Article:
The Therapeutic Potential of Hallucinogens and Lesser Known Psychoflora - Part 1

1800 Kalakaua Ave

1800 Kalakaua Ave · Honolulu, HI

How to find us

We will be seated at two long tables on the makai side of the building--however, if you do not see us there, and the weather is favorable, we may move to the tables on the patio.

Location image of event venue


This month's "Sacred Plants & Psychedelics" meetup will consist of two 35-minute sessions. The first will be devoted to 'The Therapeutic Potential of Hallucinogens' and will focus on current research suggesting that hallucinogens (especially LSD and psilocybin) may have significant potential in treating addiction and substance disorders; anxiety, depression and other mood disorders; obsessive-compulsive disorder; cluster headaches and end-of-life anxiety. This is not really new of course: the therapeutic potential of psychedelics was recognized in the late 1960s and early 1970s, before the Nixon administration slammed the door closed on further exploration. Now, fifty years later, there are signs that society may be ready for a second look ...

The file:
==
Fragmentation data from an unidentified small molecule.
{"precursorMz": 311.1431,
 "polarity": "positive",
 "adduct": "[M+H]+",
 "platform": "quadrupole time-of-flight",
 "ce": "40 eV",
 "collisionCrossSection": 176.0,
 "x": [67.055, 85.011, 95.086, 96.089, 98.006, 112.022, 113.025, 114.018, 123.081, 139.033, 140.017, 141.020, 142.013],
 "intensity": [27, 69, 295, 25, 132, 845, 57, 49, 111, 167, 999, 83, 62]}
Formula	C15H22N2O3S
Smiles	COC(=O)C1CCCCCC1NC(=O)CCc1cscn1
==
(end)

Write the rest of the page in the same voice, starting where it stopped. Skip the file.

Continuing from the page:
The second session is part one of a series on 'Lesser Known Psychoflora.' We re all familiar, of course, with plants and fungi that are, at least to some degree, psychoactive: coffee, cannabis, magic mushrooms, the opium poppy and coca. But have you heard of the areca nut ... kanna ... blue lotus ... or klip dagga? There are, in fact, many different plants that have the potential to calm or excite us--or, perhaps, give us visions of a different reality. This month, we will zero in on the areca nut ... the fruit of a palm tree native to Southeast Asia but also growing in Honolulu, the Areca catechu. The nut contains a mild narcotic known as arecoline, and is the active ingredient in the infamous "betel nut"--which is currently used, in some form, by approximately 600 million people, primarily in Asia.